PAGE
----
Private equity’s push for standardised ESG data can be a distraction from value creation efforts, several heads of ESG at private equity firms have reported.
Fund managers are forced to collect data that is “not necessarily material to my value creation strategy” for LPs’ ESG due diligence questionnaires and data requests, and data requirements for voluntary initiatives such as the ESG Data Convergence Initiative, said one head of ESG at a mid-market private equity firm. Speaking at PEI Group’s Responsible Investment forum last week – held under Chatham House rule, meaning speakers cannot be named – the head of ESG added: “If I’m trying to capture a broad range of stuff to meet all the various stakeholder interests, I’m not doing deep [ESG work].”
Speaking specifically about the EDCI, which has six mandatory metrics for fund managers, the speaker added: “I understand the idea of going to a smaller set [of metrics] so that you can have comparability, but I defy us from doing that” because the firm pursues a more focused and customised ESG strategy, “and that’s how you get authentic and accurate [data]”.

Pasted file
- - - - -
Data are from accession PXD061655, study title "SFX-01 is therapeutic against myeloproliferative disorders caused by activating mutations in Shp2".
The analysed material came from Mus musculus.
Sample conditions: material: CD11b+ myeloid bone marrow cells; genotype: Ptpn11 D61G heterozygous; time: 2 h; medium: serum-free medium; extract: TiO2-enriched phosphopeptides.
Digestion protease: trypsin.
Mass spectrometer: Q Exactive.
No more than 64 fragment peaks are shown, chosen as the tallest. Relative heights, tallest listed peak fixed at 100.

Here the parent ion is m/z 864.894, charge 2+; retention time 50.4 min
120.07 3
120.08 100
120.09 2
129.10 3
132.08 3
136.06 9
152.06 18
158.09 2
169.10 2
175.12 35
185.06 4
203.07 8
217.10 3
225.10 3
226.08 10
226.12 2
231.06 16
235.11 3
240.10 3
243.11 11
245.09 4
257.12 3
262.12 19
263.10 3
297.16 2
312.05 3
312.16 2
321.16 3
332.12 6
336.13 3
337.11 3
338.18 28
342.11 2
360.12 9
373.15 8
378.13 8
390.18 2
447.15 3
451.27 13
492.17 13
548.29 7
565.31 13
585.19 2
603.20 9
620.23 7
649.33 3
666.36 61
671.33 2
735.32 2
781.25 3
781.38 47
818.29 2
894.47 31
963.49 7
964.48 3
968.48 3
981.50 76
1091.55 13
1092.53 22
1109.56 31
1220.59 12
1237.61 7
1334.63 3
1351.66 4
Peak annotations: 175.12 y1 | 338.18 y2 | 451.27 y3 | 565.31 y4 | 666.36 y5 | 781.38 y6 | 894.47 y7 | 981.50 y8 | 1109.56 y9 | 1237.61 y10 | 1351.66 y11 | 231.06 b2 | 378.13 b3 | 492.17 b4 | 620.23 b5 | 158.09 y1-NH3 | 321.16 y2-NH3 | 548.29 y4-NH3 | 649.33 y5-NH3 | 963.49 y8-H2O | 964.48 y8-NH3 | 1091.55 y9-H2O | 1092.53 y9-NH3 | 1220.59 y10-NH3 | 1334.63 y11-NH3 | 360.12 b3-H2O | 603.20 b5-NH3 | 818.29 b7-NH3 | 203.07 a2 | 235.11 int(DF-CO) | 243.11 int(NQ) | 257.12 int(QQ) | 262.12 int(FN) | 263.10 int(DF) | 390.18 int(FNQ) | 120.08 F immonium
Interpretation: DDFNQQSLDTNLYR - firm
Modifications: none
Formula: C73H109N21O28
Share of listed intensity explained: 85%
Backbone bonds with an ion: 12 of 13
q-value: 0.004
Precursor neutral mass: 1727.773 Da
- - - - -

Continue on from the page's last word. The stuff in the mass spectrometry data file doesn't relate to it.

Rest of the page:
“We are taking the materiality approach and we want to bake [ESG] into value creation… so the data we are seeking [is] very nuanced and tailored for our portfolio companies,” another mid-market private equity firm’s head of ESG said. “I often use this example of, if I cannot articulate the business case for where we need this data to my CEOs or CFOs, they probably shouldn’t be collecting the data.”
“But then I also have to keep in mind that our LPs are asking us for certain information. There’s only so many times you can go back to them and say, ‘We aren’t collecting this because it’s not material’,” the second head of ESG said. “I tend to have a lot of conversations with LPs about what they’re using the information for.” Some of these reasons are “understandable”, such as for the EDCI or SFDR, but in other cases LPs did not have a reason for wanting this information, the head of ESG added.
By completing these data requests, ESG professionals at mid-market firms – who are often operating as one-person teams, “are not doing anything particularly useful”, said an ESG head at a third firm. “It’s not that the data is useless; it’s just incomplete” as the context and experience of the portfolio company is lost.